Benjamin Franklin says, "the great advantage of being a 'reasonable creature' is that you can find a reason for whatever you want to do." There are lots of studies out there on sustainable veganism, and lots of studies on local omnivorous diets. But I feel that in my corner of the world, where green things only grow outside 8 months out of the year, and only one farmer's market is open during the winter (and even that is limited to 3 hours on a Friday), a local, vegan lifestyle would require a large pantry with preserved local goods, or a large freezer with frozen bounty from a summer garden. I do not have a large pantry or a large freezer, and even the few frozen peppers I had been using up from this summer had to be thrown away when my fridge/freezer died a few weeks ago. During this time of the year, vegan or not, it's a real struggle to eat locally.

    I do know that supermarket labeling is extremely misleading, which is why I buy my eggs from a farmer whose farm I've SEEN firsthand. I've seen her call the chickens "ladies" and fill their grain trough and water pail; they also wander around the large yard, free to eat grass and bugs.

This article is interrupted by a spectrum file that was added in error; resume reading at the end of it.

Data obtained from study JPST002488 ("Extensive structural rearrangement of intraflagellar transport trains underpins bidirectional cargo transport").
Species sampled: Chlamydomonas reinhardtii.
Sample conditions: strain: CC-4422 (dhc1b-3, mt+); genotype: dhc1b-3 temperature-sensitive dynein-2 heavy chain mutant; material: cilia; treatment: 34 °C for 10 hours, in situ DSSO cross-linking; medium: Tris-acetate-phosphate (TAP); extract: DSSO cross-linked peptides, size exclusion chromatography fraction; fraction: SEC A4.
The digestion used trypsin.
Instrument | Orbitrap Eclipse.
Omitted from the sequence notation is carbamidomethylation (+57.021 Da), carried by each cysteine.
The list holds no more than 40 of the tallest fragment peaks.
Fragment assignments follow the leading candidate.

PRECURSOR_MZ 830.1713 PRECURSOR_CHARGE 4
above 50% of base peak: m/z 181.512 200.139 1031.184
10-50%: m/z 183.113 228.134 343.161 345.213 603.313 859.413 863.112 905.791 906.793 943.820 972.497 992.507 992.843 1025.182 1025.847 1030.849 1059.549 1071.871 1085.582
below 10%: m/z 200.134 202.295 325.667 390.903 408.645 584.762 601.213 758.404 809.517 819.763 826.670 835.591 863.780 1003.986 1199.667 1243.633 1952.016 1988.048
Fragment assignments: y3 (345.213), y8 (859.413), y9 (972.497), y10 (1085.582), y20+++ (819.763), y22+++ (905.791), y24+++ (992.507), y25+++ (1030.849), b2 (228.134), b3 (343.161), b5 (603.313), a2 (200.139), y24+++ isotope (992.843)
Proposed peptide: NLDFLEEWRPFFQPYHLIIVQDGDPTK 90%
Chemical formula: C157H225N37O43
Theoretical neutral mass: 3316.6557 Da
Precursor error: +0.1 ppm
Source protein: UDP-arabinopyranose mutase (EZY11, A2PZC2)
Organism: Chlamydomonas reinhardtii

Of course there is no 'humane' slaughter, but there is a humane life, and I am confident that my egg, milk, and meat sources offer those since I've seen them firsthand (and yes, the meat I buy grazes on obviously local grass and hay and local corn in the winter). The comments section is far too brief to begin a debate regarding Singer (of "the argument for marginal cases" fame and Bentham (of the "happy life and merciful death" line), but please know that my statements do come from an informed place as I struggle to find the right balance for me.

    In the end, we will each do what is best for us and the fact of the matter is, anyone who is concerned with how their purchasing power affects the world at large is already taking a step in the right direction.

  4. Thanks for sharing your vegan recipes here. I am an animal-loving vegan and enjoy finding other people's recipes and ideas.

  5. Thanks Natalie! I'm loving your blog, too. And I'm jealous that you live in North Texas. I miss it. I can't promise that my recipes will always be vegan, but I do only publish recipes that taste good ;-)

  6. tried the Banana Chocomole. Awesome!

  7. Looks really tasty and healthy ^_^. one of these days i will make one of it. thanks a lot for the great read.